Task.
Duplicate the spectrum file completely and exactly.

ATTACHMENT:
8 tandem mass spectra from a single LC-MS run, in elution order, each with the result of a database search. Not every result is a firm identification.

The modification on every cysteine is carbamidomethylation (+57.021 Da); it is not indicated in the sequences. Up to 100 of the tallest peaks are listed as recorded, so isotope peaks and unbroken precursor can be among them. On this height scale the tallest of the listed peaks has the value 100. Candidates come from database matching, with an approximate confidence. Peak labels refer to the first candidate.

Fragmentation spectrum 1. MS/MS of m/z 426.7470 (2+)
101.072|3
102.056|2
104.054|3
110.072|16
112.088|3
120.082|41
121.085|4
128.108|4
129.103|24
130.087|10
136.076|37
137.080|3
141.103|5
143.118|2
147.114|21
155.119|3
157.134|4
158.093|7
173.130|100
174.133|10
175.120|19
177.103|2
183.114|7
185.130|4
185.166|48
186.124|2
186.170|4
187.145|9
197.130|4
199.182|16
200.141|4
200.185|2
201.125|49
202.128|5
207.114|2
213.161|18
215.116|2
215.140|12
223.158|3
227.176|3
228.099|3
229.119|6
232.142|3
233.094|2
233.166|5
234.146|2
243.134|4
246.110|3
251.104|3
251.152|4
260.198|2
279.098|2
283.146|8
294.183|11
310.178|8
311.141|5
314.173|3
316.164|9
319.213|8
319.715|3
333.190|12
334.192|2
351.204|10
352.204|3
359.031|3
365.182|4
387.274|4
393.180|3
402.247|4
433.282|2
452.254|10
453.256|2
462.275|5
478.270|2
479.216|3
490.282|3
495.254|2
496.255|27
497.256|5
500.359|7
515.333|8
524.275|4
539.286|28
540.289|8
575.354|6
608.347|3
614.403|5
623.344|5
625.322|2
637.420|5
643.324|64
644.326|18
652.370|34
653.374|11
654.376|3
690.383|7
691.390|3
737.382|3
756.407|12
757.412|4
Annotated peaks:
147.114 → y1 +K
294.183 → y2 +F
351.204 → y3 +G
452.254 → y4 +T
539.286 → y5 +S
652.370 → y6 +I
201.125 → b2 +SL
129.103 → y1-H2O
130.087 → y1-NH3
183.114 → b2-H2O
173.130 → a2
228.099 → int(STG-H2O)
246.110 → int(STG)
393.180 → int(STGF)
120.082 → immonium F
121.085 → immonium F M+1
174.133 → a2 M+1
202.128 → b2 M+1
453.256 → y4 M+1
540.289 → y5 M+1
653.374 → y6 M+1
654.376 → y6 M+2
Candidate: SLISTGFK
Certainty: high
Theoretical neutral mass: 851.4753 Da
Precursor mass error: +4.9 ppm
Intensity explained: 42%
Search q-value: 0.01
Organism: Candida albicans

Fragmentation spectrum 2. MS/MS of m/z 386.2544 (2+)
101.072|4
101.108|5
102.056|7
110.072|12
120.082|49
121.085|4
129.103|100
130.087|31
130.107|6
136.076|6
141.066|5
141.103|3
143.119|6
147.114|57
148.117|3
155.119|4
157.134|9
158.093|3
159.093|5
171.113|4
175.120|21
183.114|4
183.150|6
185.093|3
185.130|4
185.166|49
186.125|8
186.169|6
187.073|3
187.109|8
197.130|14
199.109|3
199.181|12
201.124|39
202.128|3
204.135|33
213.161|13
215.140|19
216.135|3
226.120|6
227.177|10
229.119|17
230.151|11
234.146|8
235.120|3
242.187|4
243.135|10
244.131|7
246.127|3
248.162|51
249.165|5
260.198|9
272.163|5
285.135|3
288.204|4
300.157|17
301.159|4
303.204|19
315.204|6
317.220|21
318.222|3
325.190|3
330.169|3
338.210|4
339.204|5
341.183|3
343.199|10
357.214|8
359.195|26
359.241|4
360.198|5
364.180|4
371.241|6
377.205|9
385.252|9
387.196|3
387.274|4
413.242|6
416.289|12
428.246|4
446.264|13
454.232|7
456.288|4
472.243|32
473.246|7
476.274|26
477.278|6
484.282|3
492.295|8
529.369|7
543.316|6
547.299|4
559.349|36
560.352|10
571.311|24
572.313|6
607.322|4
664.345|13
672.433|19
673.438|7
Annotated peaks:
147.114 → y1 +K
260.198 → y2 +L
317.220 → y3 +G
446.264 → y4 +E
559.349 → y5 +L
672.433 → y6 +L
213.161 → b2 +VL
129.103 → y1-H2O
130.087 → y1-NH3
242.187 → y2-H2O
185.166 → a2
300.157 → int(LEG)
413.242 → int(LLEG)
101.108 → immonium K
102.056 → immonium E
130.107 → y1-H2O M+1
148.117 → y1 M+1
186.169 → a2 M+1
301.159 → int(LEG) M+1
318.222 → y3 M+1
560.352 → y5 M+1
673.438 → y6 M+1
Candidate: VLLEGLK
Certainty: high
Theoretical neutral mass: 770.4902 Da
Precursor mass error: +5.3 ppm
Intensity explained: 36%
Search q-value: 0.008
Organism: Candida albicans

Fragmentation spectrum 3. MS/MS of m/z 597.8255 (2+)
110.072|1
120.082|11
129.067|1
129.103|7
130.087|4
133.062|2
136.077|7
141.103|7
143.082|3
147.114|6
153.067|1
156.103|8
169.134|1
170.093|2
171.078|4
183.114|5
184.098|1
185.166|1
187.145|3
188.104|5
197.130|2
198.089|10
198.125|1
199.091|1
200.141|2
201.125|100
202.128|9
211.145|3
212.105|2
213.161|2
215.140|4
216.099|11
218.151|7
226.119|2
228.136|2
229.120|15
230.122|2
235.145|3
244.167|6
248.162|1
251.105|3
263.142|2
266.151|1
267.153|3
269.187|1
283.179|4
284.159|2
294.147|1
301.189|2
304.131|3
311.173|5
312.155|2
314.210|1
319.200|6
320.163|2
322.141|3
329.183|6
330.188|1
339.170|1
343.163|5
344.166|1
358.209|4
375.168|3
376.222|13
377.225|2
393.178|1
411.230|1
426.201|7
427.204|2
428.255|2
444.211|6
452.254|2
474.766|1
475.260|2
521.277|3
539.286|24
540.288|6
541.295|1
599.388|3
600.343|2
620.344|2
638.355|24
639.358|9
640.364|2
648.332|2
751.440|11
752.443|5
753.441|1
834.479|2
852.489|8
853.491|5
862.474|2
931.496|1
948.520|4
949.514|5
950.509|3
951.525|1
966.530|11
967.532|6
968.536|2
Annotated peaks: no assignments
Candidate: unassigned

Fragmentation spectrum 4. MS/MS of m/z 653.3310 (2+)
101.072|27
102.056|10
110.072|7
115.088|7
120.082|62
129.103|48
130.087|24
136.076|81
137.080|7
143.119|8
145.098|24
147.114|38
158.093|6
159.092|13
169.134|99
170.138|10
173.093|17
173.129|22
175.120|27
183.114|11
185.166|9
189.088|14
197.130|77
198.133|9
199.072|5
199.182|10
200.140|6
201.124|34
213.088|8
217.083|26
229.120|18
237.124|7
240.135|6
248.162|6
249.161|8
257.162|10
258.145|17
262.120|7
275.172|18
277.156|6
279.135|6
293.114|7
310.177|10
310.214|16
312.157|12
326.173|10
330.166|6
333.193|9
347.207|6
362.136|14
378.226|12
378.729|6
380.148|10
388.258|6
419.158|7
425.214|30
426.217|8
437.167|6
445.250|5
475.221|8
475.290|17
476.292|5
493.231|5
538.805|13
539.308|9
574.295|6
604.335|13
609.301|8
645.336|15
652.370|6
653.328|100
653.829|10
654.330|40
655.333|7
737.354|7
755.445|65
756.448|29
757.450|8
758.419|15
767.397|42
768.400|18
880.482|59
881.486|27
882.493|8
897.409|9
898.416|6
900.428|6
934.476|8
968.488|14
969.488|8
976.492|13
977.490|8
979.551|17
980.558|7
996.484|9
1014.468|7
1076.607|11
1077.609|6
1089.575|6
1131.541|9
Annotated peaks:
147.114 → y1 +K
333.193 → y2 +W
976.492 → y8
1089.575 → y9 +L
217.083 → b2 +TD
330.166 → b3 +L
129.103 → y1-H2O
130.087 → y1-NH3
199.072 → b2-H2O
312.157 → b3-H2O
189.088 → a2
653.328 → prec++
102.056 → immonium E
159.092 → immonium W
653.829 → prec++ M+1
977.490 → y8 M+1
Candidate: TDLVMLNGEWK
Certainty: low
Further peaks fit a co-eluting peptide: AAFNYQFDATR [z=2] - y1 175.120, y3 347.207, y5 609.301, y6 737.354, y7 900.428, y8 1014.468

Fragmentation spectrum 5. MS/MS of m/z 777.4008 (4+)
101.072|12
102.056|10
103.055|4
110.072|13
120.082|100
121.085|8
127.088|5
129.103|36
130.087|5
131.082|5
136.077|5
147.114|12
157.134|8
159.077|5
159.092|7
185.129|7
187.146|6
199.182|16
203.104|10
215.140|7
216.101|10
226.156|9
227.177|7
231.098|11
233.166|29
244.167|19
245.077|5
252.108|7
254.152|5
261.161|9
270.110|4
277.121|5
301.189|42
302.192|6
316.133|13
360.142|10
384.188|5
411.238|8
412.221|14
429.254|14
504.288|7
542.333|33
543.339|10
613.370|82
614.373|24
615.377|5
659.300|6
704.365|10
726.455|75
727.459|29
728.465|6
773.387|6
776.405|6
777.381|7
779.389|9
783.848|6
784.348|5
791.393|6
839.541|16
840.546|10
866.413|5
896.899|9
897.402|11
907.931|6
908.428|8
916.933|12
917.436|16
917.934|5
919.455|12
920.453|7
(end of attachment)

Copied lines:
8 tandem mass spectra from a single LC-MS run, in elution order, each with the result of a database search. Not every result is a firm identification.

The modification on every cysteine is carbamidomethylation (+57.021 Da); it is not indicated in the sequences. Up to 100 of the tallest peaks are listed as recorded, so isotope peaks and unbroken precursor can be among them. On this height scale the tallest of the listed peaks has the value 100. Candidates come from database matching, with an approximate confidence. Peak labels refer to the first candidate.

Fragmentation spectrum 1. MS/MS of m/z 426.7470 (2+)
101.072|3
102.056|2
104.054|3
110.072|16
112.088|3
120.082|41
121.085|4
128.108|4
129.103|24
130.087|10
136.076|37
137.080|3
141.103|5
143.118|2
147.114|21
155.119|3
157.134|4
158.093|7
173.130|100
174.133|10
175.120|19
177.103|2
183.114|7
185.130|4
185.166|48
186.124|2
186.170|4
187.145|9
197.130|4
199.182|16
200.141|4
200.185|2
201.125|49
202.128|5
207.114|2
213.161|18
215.116|2
215.140|12
223.158|3
227.176|3
228.099|3
229.119|6
232.142|3
233.094|2
233.166|5
234.146|2
243.134|4
246.110|3
251.104|3
251.152|4
260.198|2
279.098|2
283.146|8
294.183|11
310.178|8
311.141|5
314.173|3
316.164|9
319.213|8
319.715|3
333.190|12
334.192|2
351.204|10
352.204|3
359.031|3
365.182|4
387.274|4
393.180|3
402.247|4
433.282|2
452.254|10
453.256|2
462.275|5
478.270|2
479.216|3
490.282|3
495.254|2
496.255|27
497.256|5
500.359|7
515.333|8
524.275|4
539.286|28
540.289|8
575.354|6
608.347|3
614.403|5
623.344|5
625.322|2
637.420|5
643.324|64
644.326|18
652.370|34
653.374|11
654.376|3
690.383|7
691.390|3
737.382|3
756.407|12
757.412|4
Annotated peaks:
147.114 → y1 +K
294.183 → y2 +F
351.204 → y3 +G
452.254 → y4 +T
539.286 → y5 +S
652.370 → y6 +I
201.125 → b2 +SL
129.103 → y1-H2O
130.087 → y1-NH3
183.114 → b2-H2O
173.130 → a2
228.099 → int(STG-H2O)
246.110 → int(STG)
393.180 → int(STGF)
120.082 → immonium F
121.085 → immonium F M+1
174.133 → a2 M+1
202.128 → b2 M+1
453.256 → y4 M+1
540.289 → y5 M+1
653.374 → y6 M+1
654.376 → y6 M+2
Candidate: SLISTGFK
Certainty: high
Theoretical neutral mass: 851.4753 Da
Precursor mass error: +4.9 ppm
Intensity explained: 42%
Search q-value: 0.01
Organism: Candida albicans

Fragmentation spectrum 2. MS/MS of m/z 386.2544 (2+)
101.072|4
101.108|5
102.056|7
110.072|12
120.082|49
121.085|4
129.103|100
130.087|31
130.107|6
136.076|6
141.066|5
141.103|3
143.119|6
147.114|57
148.117|3
155.119|4
157.134|9
158.093|3
159.093|5
171.113|4
175.120|21
183.114|4
183.150|6
185.093|3
185.130|4
185.166|49
186.125|8
186.169|6
187.073|3
187.109|8
197.130|14
199.109|3
199.181|12
201.124|39
202.128|3
204.135|33
213.161|13
215.140|19
216.135|3
226.120|6
227.177|10
229.119|17
230.151|11
234.146|8
235.120|3
242.187|4
243.135|10
244.131|7
246.127|3
248.162|51
249.165|5
260.198|9
272.163|5
285.135|3
288.204|4
300.157|17
301.159|4
303.204|19
315.204|6
317.220|21
318.222|3
325.190|3
330.169|3
338.210|4
339.204|5
341.183|3
343.199|10
357.214|8
359.195|26
359.241|4
360.198|5
364.180|4
371.241|6
377.205|9
385.252|9
387.196|3
387.274|4
413.242|6
416.289|12
428.246|4
446.264|13
454.232|7
456.288|4
472.243|32
473.246|7
476.274|26
477.278|6
484.282|3
492.295|8
529.369|7
543.316|6
547.299|4
559.349|36
560.352|10
571.311|24
572.313|6
607.322|4
664.345|13
672.433|19
673.438|7
Annotated peaks:
147.114 → y1 +K
260.198 → y2 +L
317.220 → y3 +G
446.264 → y4 +E
559.349 → y5 +L
672.433 → y6 +L
213.161 → b2 +VL
129.103 → y1-H2O
130.087 → y1-NH3
242.187 → y2-H2O
185.166 → a2
300.157 → int(LEG)
413.242 → int(LLEG)
101.108 → immonium K
102.056 → immonium E
130.107 → y1-H2O M+1
148.117 → y1 M+1
186.169 → a2 M+1
301.159 → int(LEG) M+1
318.222 → y3 M+1
560.352 → y5 M+1
673.438 → y6 M+1
Candidate: VLLEGLK
Certainty: high
Theoretical neutral mass: 770.4902 Da
Precursor mass error: +5.3 ppm
Intensity explained: 36%
Search q-value: 0.008
Organism: Candida albicans

Fragmentation spectrum 3. MS/MS of m/z 597.8255 (2+)
110.072|1
120.082|11
129.067|1
129.103|7
130.087|4
133.062|2
136.077|7
141.103|7
143.082|3
147.114|6
153.067|1
156.103|8
169.134|1
170.093|2
171.078|4
183.114|5
184.098|1
185.166|1
187.145|3
188.104|5
197.130|2
198.089|10
198.125|1
199.091|1
200.141|2
201.125|100
202.128|9
211.145|3
212.105|2
213.161|2
215.140|4
216.099|11
218.151|7
226.119|2
228.136|2
229.120|15
230.122|2
235.145|3
244.167|6
248.162|1
251.105|3
263.142|2
266.151|1
267.153|3
269.187|1
283.179|4
284.159|2
294.147|1
301.189|2
304.131|3
311.173|5
312.155|2
314.210|1
319.200|6
320.163|2
322.141|3
329.183|6
330.188|1
339.170|1
343.163|5
344.166|1
358.209|4
375.168|3
376.222|13
377.225|2
393.178|1
411.230|1
426.201|7
427.204|2
428.255|2
444.211|6
452.254|2
474.766|1
475.260|2
521.277|3
539.286|24
540.288|6
541.295|1
599.388|3
600.343|2
620.344|2
638.355|24
639.358|9
640.364|2
648.332|2
751.440|11
752.443|5
753.441|1
834.479|2
852.489|8
853.491|5
862.474|2
931.496|1
948.520|4
949.514|5
950.509|3
951.525|1
966.530|11
967.532|6
968.536|2
Annotated peaks: no assignments
Candidate: unassigned

Fragmentation spectrum 4. MS/MS of m/z 653.3310 (2+)
101.072|27
102.056|10
110.072|7
115.088|7
120.082|62
129.103|48
130.087|24
136.076|81
137.080|7
143.119|8
145.098|24
147.114|38
158.093|6
159.092|13
169.134|99
170.138|10
173.093|17
173.129|22
175.120|27
183.114|11
185.166|9
189.088|14
197.130|77
198.133|9
199.072|5
199.182|10
200.140|6
201.124|34
213.088|8
217.083|26
229.120|18
237.124|7
240.135|6
248.162|6
249.161|8
257.162|10
258.145|17
262.120|7
275.172|18
277.156|6
279.135|6
293.114|7
310.177|10
310.214|16
312.157|12
326.173|10
330.166|6
333.193|9
347.207|6
362.136|14
378.226|12
378.729|6
380.148|10
388.258|6
419.158|7
425.214|30
426.217|8
437.167|6
445.250|5
475.221|8
475.290|17
476.292|5
493.231|5
538.805|13
539.308|9
574.295|6
604.335|13
609.301|8
645.336|15
652.370|6
653.328|100
653.829|10
654.330|40
655.333|7
737.354|7
755.445|65
756.448|29
757.450|8
758.419|15
767.397|42
768.400|18
880.482|59
881.486|27
882.493|8
897.409|9
898.416|6
900.428|6
934.476|8
968.488|14
969.488|8
976.492|13
977.490|8
979.551|17
980.558|7
996.484|9
1014.468|7
1076.607|11
1077.609|6
1089.575|6
1131.541|9
Annotated peaks:
147.114 → y1 +K
333.193 → y2 +W
976.492 → y8
1089.575 → y9 +L
217.083 → b2 +TD
330.166 → b3 +L
129.103 → y1-H2O
130.087 → y1-NH3
199.072 → b2-H2O
312.157 → b3-H2O
189.088 → a2
653.328 → prec++
102.056 → immonium E
159.092 → immonium W
653.829 → prec++ M+1
977.490 → y8 M+1
Candidate: TDLVMLNGEWK
Certainty: low
Further peaks fit a co-eluting peptide: AAFNYQFDATR [z=2] - y1 175.120, y3 347.207, y5 609.301, y6 737.354, y7 900.428, y8 1014.468

Fragmentation spectrum 5. MS/MS of m/z 777.4008 (4+)
101.072|12
102.056|10
103.055|4
110.072|13
120.082|100
121.085|8
127.088|5
129.103|36
130.087|5
131.082|5
136.077|5
147.114|12
157.134|8
159.077|5
159.092|7
185.129|7
187.146|6
199.182|16
203.104|10
215.140|7
216.101|10
226.156|9
227.177|7
231.098|11
233.166|29
244.167|19
245.077|5
252.108|7
254.152|5
261.161|9
270.110|4
277.121|5
301.189|42
302.192|6
316.133|13
360.142|10
384.188|5
411.238|8
412.221|14
429.254|14
504.288|7
542.333|33
543.339|10
613.370|82
614.373|24
615.377|5
659.300|6
704.365|10
726.455|75
727.459|29
728.465|6
773.387|6
776.405|6
777.381|7
779.389|9
783.848|6
784.348|5
791.393|6
839.541|16
840.546|10
866.413|5
896.899|9
897.402|11
907.931|6
908.428|8
916.933|12
917.436|16
917.934|5
919.455|12
920.453|7